But, the question still remains, why?

I’ve thought about a lot of reasons for this. I don’t like what they say about me, either.

I thought that maybe it was because I had been paying attention to Kemetism and ancient Egypt for so long that it is ingrained within me to read up on it. I’ve read just about every book that I own about Kemetic practices. (Two are on my “queue” to be read.) I’m so obsessed with all things ancient Egypt that I fly through books based on the country or on my religion in very little time. Sometimes, I take longer as I pick through what I’m reading and actually, you know, think about it. But for the most part, I can fly through those books in no time flat. But, I have a fairly long list of books in my voodoo “queue” that I’ve peeked at, started to read, or just added to the ever-growing pile. Every time I’ve gone to pick them up, something else has caught my attention. I’ve noticed that when it comes to the voodoo books I suffer a queer form of ADD: I can’t sit still long enough to digest a chapter, much less some of these books which are hundreds upon hundreds of pages long. And again, I know there is a real reason for this, but I couldn’t say.

Maybe I don’t give voodoo the same street cred as I give my Kemetic practice? This particular answer is a hard truth, I don’t like what it says about me, and I think it may have something to do with it. Maybe it’s the ingrained laughter that comes when we start talking about folk remedies and folk tales. I mean, these two aspects aren’t quite in line with voodoo, but it’s similar. It wasn’t until the 1980s, or even later, that people began to accept voodoo as more than just a “silly” practice that Haitians do. Rationality says something like “this is fake” and years of being influenced by outside sources has it seen as Hollywood would prefer us to. Consciously, I know that none of this is the case. It’s a real religion with so much flavor added into it that you’d never be able to eat the whole meal. But, somewhere inside of me, I don’t seem to give it as much seriousness as I do with my Kemetic practice. WHY?!?!? WHY?!?!?!? (Legba is snickering at me right now. “The questions aren’t always important,” he says.)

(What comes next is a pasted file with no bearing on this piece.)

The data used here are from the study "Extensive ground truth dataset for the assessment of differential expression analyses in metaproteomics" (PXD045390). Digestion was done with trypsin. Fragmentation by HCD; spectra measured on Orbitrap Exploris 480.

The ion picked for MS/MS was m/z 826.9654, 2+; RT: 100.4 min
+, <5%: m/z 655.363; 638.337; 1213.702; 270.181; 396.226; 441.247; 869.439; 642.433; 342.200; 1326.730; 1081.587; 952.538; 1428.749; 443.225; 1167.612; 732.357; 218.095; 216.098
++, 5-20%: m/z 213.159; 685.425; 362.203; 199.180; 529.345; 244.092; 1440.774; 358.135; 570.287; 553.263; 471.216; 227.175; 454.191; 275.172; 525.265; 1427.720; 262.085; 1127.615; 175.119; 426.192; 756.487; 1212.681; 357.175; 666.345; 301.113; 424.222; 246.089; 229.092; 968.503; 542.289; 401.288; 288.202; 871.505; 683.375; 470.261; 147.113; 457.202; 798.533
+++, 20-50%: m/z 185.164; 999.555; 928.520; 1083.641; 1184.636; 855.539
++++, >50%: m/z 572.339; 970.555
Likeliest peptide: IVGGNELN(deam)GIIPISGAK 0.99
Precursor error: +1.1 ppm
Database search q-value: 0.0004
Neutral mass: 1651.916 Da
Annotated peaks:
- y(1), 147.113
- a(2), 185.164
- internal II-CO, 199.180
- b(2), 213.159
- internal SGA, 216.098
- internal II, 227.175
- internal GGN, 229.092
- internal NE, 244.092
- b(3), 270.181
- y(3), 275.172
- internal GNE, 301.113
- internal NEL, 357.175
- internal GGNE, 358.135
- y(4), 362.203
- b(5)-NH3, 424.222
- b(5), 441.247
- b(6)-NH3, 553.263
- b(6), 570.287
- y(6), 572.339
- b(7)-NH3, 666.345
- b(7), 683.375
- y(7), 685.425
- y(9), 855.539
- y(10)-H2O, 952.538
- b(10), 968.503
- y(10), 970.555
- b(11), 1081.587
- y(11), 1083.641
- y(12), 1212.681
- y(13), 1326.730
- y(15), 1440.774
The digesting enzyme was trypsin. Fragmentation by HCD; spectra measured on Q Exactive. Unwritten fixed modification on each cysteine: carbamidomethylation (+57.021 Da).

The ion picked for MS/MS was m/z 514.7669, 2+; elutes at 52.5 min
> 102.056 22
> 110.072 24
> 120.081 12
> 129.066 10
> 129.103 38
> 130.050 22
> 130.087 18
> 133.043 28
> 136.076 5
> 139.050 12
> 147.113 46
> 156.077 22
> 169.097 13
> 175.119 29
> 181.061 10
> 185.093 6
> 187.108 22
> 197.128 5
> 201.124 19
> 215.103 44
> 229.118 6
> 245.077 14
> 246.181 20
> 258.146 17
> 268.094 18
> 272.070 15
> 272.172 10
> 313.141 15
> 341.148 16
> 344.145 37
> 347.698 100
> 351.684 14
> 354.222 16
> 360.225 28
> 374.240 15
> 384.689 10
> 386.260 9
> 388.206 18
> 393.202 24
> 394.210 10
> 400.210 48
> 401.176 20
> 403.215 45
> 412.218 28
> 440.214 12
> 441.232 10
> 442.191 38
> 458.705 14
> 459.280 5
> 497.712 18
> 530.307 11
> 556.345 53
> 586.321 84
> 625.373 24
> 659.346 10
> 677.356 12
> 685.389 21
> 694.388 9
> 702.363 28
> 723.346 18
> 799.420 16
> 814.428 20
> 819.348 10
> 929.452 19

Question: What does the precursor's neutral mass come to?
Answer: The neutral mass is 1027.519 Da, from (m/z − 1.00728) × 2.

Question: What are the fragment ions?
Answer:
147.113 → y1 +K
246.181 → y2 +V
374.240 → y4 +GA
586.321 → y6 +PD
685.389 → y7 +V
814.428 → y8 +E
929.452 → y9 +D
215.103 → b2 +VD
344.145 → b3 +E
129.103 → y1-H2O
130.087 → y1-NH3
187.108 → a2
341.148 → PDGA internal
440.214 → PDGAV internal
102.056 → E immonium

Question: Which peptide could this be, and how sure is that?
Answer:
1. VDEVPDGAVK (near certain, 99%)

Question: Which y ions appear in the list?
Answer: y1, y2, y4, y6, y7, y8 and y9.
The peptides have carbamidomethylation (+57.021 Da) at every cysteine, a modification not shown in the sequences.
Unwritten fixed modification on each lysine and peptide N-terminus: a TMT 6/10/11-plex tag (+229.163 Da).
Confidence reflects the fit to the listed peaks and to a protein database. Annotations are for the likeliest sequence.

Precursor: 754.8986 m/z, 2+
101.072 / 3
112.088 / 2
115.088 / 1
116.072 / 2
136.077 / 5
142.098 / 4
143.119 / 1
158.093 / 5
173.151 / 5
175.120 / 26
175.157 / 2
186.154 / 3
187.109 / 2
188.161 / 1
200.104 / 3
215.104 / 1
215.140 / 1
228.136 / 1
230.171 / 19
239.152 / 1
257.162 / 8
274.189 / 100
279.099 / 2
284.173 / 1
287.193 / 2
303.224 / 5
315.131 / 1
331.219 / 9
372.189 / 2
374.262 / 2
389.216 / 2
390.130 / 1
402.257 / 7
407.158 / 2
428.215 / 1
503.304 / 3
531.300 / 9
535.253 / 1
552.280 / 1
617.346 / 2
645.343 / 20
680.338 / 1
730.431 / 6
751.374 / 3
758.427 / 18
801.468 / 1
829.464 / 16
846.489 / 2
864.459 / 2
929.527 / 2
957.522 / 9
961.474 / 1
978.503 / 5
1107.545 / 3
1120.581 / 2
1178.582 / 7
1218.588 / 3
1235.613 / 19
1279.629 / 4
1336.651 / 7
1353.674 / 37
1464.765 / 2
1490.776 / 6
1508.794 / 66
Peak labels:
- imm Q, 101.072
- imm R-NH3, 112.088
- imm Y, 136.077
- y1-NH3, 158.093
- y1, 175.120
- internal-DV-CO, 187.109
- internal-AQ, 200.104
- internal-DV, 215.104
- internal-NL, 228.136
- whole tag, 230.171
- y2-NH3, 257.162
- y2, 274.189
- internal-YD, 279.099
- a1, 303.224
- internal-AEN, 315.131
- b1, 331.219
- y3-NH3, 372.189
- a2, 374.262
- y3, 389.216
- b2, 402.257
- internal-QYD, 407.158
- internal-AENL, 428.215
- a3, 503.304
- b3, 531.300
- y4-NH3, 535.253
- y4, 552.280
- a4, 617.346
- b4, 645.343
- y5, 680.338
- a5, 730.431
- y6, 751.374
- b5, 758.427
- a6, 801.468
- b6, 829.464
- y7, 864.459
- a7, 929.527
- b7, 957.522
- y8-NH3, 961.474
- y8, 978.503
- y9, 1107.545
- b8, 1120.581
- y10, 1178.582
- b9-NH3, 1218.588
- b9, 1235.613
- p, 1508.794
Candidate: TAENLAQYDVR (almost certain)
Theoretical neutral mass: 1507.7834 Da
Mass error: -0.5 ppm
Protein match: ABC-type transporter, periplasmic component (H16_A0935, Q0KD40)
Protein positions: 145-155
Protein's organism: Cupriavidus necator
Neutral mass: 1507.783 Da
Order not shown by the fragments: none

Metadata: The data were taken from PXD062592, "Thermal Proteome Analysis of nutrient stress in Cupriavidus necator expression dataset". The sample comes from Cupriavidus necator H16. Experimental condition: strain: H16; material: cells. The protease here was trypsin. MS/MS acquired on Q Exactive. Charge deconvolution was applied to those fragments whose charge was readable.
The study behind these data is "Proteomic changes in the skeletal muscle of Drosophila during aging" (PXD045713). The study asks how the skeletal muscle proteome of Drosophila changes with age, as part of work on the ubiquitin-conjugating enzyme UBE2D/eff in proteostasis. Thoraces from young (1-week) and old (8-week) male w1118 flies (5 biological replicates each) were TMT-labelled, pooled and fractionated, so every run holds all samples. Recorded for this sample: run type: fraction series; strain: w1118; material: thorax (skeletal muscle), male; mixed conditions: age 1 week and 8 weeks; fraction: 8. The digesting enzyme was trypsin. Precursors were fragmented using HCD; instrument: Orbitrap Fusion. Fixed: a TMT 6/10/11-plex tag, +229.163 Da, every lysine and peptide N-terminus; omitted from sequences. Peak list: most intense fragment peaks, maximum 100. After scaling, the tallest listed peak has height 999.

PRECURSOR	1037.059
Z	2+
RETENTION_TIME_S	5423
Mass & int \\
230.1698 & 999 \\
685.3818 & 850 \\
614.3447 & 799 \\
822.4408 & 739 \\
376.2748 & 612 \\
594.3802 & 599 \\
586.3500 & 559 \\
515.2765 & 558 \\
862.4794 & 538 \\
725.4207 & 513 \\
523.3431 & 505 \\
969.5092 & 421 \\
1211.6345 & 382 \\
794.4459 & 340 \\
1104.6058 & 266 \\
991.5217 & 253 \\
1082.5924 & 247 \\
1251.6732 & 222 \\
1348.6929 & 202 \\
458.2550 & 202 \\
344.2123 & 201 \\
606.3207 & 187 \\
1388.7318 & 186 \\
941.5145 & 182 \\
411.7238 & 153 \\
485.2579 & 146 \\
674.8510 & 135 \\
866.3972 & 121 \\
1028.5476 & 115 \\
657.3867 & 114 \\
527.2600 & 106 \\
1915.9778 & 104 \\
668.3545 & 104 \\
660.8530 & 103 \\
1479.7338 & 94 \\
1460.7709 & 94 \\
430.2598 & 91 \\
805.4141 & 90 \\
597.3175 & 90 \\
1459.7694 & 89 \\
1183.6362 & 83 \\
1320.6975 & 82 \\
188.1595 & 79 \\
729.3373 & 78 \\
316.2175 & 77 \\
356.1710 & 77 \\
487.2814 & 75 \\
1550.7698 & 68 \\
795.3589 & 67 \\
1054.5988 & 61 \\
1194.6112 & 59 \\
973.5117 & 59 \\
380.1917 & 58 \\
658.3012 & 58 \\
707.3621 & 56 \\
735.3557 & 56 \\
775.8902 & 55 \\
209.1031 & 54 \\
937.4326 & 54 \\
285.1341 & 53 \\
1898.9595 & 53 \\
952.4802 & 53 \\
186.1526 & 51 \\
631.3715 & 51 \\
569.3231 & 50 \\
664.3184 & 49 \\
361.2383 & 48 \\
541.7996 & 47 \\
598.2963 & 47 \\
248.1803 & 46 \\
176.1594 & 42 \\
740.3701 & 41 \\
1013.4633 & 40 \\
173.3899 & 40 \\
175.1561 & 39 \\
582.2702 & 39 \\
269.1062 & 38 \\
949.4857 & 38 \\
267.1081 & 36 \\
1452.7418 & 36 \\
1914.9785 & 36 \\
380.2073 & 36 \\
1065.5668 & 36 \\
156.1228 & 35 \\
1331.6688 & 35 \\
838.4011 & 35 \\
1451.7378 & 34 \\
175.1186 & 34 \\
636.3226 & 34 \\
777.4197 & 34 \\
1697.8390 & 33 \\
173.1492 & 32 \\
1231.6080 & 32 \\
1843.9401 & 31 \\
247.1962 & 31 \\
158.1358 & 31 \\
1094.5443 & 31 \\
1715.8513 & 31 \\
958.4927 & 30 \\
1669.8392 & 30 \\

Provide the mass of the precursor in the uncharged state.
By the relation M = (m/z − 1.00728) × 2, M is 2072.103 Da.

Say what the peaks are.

As I said earlier to someone, I’m not usually so obsessed with the “why” of things. It is, as it is.